Perhaps the Norsky class RO/RO carrier can do the trick?
http://www.ship-technology.com/projects/norsky/
Quote
Norsky has been designed to provide flexibility and maximum freight capacity, both for its current operator and any future deployment. Reflecting this, the vessel has exceptionally high deckroom on the main deck level, enabling P&O North Sea Ferries to optimise its double-stack ro-ro container transportation method. Clearance on the main deck is 7m.

Deck scantlings and the vessel’s general sturdiness reflect the provisions made for a lifetime of transporting industrial exports in Northern Europe. The vessel has also been built to Finnish-Swedish 1A ice class requirements, and has received the relevant notation from classification society Lloyd's Register.

Norsky contains the equivalent of 2,630 linear metres on three decks, corresponding to a full load of 210 trailers. Norsky features a split stern ramp and has dispensed with the mezzanine deck sections seen in earlier ships. Cargo access is provided by a MacGregor designed system based on twin, 16m long axial stern ramp/doors at main deck level. The wider starboard ramp caters for traffic to the main and tanktop levels, while the narrower port ramp feeds freight to a fixed ramp leading up to the weather deck. Transfers to the lower hold are by way of a ramp leading down from the aft part of the main deck.

Norsky has a deck load rating for 120t on 40ft mafi-type trailers at main deck level, and has the ability to transport 100t loads in the lower hold, with a headroom of 5m.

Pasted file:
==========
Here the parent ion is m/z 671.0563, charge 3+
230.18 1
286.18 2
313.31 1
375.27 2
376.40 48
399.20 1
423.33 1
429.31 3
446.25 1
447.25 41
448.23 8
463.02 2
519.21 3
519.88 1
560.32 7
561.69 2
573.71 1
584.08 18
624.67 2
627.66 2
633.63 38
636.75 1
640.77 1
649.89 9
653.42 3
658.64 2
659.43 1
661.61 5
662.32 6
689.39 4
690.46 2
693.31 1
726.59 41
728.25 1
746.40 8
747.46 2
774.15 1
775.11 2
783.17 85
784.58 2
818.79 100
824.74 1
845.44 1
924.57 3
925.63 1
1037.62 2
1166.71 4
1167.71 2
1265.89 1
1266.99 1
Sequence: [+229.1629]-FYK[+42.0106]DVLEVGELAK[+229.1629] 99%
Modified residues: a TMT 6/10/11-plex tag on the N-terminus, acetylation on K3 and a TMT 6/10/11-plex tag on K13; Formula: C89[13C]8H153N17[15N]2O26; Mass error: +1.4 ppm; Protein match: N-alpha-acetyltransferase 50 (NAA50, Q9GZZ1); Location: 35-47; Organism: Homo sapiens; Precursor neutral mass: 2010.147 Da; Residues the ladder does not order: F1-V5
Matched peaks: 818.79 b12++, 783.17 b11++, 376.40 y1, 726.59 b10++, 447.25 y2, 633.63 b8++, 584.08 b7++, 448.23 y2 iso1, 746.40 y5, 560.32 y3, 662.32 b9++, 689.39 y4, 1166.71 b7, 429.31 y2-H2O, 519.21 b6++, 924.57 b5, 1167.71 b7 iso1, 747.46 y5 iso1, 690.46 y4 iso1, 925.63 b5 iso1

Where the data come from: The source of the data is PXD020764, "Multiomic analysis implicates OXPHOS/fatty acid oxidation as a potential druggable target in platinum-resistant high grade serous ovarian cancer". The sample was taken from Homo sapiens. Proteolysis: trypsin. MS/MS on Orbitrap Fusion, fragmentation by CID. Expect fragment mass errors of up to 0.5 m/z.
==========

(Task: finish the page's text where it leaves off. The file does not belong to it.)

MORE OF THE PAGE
Access to the upper deck level via the 7% gradient ramp on the port side imposes a 5m headroom limitation. On the upper deck, maximum load is limited to 55t for trailers, but the design of the area is also conducive to lo-lo working of container stacks up to 60t. Freight stowed on the weatherdeck gains a large measure of protection from the seas by way of the forward superstructure and also the raised bulwarks. The latter meet the height requirements of the chemical industry.

The vessel has a fully Dutch crew of 14 and, in addition to crew quarters, has six two-berth cabins for commercial drivers. Given the shortness of her current trading pattern, these are not likely to be used often under the current charter.

It's a ferry yes, but it is a big North Sea ferry. And the North Sea is known to be one of the roughest seas in the world, besides the Atlantic Ocean. Definetely seaworthy, and big enough to boot.

Offline HDE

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I believe the Israeli Merkava has some capability to carry a few at the back, although I'm not sure of the number.

Offline big bad john (John Hill)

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The Merkava Mk4 can carry 8 Troops.

Offline Armymatters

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The Merkava Mk4 can carry 8 Troops.

However, that requires that some ammunition racks be removed to make room for them. The rear door of the Merkava is normally used for the crew to escape in a emergency.

Offline Have Computer Problem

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the Leopard 2 comes in at about 70,000 kg in its latest (2A5 or 2A6) variant

The Leo 2 comes in at about 60 000 kg in its latest variants